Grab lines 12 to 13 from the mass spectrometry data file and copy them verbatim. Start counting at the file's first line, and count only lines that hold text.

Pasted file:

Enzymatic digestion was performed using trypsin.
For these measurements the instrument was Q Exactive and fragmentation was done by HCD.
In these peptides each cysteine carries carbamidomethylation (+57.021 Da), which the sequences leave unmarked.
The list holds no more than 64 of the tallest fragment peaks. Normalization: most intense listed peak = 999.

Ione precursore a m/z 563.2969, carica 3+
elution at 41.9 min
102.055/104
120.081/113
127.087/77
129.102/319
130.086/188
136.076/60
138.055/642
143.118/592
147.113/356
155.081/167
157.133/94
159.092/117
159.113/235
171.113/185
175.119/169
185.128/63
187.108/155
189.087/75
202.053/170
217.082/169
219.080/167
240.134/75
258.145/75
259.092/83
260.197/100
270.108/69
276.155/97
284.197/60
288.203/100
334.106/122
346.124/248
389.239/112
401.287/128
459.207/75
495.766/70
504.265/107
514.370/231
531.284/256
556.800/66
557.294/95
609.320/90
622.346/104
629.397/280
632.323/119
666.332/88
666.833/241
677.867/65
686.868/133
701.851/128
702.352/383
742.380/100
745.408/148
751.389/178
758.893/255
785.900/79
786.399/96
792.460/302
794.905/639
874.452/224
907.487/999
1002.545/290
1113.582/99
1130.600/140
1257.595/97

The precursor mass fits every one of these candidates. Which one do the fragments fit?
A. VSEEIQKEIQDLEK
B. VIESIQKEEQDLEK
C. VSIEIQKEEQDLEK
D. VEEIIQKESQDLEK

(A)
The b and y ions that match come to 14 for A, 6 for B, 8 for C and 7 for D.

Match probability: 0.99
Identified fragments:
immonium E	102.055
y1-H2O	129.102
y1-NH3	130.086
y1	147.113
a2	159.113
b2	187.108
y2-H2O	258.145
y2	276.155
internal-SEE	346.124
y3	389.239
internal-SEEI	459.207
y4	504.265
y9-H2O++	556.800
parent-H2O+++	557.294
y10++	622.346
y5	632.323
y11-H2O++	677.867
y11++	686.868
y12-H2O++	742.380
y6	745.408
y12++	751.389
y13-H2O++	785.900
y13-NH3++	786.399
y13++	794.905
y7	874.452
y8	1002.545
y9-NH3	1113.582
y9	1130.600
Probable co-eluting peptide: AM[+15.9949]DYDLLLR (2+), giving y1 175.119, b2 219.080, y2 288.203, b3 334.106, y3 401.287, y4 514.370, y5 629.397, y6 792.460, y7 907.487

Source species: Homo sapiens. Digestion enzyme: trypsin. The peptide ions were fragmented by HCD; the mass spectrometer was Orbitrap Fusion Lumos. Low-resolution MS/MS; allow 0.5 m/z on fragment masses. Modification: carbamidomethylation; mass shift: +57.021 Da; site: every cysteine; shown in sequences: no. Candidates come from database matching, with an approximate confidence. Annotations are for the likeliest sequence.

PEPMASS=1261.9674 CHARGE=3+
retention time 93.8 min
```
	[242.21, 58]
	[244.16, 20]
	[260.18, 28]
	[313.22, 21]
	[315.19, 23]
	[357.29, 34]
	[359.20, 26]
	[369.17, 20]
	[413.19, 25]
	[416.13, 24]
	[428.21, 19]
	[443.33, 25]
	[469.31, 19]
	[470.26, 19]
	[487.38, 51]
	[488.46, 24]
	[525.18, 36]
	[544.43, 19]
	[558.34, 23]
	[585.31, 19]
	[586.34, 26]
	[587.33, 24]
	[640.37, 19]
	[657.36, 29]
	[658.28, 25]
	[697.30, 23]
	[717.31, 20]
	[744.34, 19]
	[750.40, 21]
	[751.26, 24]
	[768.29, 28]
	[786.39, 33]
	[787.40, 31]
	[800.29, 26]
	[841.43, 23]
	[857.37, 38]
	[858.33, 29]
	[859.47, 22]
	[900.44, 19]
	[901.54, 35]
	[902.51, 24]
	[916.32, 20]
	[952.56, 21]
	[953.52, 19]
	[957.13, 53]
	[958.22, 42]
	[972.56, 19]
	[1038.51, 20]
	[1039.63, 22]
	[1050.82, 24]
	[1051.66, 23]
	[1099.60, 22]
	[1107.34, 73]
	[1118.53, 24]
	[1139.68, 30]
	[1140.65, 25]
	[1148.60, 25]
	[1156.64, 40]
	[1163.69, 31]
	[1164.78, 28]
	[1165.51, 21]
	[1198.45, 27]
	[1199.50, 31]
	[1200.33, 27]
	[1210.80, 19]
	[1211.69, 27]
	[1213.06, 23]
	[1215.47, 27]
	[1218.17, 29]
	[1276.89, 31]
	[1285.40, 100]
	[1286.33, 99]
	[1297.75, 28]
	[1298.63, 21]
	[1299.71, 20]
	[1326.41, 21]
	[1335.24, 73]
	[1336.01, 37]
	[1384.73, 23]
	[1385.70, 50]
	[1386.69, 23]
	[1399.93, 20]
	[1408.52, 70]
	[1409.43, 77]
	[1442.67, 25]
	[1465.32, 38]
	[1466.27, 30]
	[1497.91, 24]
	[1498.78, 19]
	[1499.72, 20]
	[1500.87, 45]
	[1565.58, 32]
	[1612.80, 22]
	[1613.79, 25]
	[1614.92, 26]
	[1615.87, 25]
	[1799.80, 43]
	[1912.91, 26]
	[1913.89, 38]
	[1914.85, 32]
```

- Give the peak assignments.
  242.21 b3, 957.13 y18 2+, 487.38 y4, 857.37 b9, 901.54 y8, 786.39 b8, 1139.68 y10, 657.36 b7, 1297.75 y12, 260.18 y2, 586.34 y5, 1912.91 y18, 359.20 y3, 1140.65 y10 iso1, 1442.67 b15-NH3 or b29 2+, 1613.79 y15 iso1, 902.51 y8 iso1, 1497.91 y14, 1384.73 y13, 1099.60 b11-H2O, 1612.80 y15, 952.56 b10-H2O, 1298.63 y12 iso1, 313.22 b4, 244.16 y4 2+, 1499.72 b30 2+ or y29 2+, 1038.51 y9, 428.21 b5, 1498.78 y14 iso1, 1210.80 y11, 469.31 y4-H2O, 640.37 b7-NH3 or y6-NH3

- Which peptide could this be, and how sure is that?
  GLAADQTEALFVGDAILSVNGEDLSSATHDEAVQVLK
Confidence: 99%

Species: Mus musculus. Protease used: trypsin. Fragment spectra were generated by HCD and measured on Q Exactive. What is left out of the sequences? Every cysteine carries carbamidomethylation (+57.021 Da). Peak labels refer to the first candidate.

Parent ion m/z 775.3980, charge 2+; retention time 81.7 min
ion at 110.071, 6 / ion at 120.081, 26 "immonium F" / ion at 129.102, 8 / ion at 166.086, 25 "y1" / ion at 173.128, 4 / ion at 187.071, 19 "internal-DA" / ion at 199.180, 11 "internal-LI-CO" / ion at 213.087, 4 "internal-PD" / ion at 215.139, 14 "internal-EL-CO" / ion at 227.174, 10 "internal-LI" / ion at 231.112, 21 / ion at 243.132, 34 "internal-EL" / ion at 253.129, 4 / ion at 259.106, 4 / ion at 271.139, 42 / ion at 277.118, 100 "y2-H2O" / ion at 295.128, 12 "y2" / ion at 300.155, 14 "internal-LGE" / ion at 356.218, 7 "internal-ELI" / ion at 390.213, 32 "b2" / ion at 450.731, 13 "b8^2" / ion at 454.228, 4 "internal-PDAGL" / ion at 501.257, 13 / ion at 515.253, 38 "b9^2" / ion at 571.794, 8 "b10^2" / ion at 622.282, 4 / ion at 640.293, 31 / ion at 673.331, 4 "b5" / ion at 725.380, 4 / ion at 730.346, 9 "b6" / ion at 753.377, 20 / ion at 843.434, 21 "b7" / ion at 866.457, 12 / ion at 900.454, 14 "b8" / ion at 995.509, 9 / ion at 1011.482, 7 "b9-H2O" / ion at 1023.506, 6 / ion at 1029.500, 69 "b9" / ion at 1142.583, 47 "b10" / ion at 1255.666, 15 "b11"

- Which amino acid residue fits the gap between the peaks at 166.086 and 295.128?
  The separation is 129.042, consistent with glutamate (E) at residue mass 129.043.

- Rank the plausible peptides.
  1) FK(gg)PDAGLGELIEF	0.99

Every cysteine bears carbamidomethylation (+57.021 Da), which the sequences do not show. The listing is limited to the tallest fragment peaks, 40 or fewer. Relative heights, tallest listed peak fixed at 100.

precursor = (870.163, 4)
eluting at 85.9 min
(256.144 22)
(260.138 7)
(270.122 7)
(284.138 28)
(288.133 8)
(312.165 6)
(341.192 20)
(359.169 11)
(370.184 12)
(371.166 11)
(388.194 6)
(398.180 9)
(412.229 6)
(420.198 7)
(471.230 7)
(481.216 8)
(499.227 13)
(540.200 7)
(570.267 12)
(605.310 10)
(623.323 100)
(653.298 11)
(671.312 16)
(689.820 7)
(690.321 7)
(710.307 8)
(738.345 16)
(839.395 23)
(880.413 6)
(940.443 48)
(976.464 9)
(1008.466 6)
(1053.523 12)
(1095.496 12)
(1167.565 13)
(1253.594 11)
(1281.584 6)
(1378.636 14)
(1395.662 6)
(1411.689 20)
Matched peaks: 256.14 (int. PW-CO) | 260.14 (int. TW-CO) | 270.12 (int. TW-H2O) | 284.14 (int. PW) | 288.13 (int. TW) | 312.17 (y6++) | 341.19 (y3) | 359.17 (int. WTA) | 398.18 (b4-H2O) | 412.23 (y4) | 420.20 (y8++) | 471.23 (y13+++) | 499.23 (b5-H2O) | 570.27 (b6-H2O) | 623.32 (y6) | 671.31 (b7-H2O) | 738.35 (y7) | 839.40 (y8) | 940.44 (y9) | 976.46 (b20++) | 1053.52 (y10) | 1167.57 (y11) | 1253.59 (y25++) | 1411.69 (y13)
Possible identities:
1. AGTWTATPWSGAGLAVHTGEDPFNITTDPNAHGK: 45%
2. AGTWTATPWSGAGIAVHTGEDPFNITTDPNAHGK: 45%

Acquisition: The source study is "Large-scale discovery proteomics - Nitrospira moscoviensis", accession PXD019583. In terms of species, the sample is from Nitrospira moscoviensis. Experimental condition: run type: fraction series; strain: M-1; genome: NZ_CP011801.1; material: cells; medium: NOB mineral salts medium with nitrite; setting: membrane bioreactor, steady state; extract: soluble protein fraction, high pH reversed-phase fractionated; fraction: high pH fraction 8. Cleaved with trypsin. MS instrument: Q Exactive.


136.076/60
138.055/642